Elegant and eye-catching prunus should be renamed flowering cheeries!

FLOWERING cherries are elegance personified and once they fill the garden with their beautiful blooms you know that spring has finally sprung.

Prunus is the family name – there are almost 500 species – and Prunus Ukon is the tree that’s been with us for more years than I can recall.

Ukon, hailing from Japan but sounding more Canadian than Oriental, is dressed in clotted cream double flowers with faint tinges of pale yellow and foliage that starts off yellowish-bronze and ends as orange-red.

It’s a good performer, one of numerous varieties in shades of pink, white and cream, that adorn our gardens in April and May.

But suddenly Ukon has a rival, albeit in the front garden but one which is capturing our daily attention as the buds unfurl and sends its flowers gazing over the garden wall.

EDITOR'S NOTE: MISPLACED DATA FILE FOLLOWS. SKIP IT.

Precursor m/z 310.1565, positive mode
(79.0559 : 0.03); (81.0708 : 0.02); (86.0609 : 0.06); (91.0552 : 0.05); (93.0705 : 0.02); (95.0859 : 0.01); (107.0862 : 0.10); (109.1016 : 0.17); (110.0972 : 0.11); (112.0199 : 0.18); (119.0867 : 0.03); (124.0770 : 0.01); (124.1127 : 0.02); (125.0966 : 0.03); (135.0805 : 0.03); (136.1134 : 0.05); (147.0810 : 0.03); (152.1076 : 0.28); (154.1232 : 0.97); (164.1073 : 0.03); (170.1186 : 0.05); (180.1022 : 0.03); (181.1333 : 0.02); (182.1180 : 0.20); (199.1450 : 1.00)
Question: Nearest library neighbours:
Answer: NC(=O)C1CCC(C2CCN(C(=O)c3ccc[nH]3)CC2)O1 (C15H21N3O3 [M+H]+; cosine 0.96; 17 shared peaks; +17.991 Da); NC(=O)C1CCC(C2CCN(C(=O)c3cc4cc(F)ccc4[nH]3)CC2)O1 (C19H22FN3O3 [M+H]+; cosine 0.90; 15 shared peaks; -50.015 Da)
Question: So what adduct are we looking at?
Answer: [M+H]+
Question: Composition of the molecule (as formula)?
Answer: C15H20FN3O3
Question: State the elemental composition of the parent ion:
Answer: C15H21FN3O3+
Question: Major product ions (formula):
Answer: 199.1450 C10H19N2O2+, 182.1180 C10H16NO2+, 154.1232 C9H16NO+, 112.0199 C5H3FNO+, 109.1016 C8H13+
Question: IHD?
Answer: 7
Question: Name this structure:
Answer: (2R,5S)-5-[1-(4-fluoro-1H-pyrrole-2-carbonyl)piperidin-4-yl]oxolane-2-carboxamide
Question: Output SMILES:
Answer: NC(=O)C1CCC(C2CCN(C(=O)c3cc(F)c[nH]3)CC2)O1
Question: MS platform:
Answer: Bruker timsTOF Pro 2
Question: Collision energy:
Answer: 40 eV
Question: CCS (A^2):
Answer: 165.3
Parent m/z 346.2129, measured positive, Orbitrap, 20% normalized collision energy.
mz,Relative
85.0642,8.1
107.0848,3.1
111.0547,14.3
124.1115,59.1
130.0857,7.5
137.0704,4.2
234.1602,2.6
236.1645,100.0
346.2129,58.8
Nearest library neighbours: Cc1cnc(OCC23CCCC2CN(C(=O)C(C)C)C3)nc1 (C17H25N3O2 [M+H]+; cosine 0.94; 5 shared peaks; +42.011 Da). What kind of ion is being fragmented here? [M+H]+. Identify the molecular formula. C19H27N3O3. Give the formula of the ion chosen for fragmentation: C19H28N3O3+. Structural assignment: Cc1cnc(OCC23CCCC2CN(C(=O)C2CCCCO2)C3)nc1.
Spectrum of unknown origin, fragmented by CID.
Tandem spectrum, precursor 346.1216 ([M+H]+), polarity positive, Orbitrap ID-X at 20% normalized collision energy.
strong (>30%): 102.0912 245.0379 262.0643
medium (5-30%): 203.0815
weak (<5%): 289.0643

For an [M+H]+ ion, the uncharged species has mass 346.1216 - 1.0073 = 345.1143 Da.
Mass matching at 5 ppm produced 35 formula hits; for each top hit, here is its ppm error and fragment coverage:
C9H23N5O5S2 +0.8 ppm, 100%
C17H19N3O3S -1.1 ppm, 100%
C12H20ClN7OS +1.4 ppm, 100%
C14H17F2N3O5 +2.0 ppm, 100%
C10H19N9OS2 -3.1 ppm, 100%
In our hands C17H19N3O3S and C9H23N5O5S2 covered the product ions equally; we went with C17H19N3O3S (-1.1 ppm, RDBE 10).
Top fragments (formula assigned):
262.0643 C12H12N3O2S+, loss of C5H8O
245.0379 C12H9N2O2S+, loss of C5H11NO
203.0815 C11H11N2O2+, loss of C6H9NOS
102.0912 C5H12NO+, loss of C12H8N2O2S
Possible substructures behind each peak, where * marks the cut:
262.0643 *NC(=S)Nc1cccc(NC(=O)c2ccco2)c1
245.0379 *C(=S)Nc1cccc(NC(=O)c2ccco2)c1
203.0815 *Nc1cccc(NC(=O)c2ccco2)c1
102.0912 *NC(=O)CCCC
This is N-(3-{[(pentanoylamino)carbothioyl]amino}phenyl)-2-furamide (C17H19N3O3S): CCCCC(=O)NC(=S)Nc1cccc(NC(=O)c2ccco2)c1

Kanzan is its name, a Japanese cherry with coppery-red foliage when young, an upright grower and stunning double pink flowers with a hint of purple produced over the branches from late April.

Kanzan is not a new variety and is possibly the most popular of all the cherry prunus, but ours is the first I’ve bought – from Merry Harriers nursery (www.merryharriers.org.uk), near Bucks Cross – and this is its first year in bloom.

In Britain, the public have always seemed to love the cherries, though the flowering peaches, plums and almonds are also very desirable but appear more delicate than showy.

In Japan, they started growing cherries as far back as the seventh century. The aristocracy adored them and set up viewings known as hanami.

In Washington DC they hold a cherry blossom festival to celebrate spring, while in Britain the fashion got going in the 1920s and, to this day, you only have to see how many suburban lawns are enhanced by the glorious cherry blossom to realise they have never lost their glamour.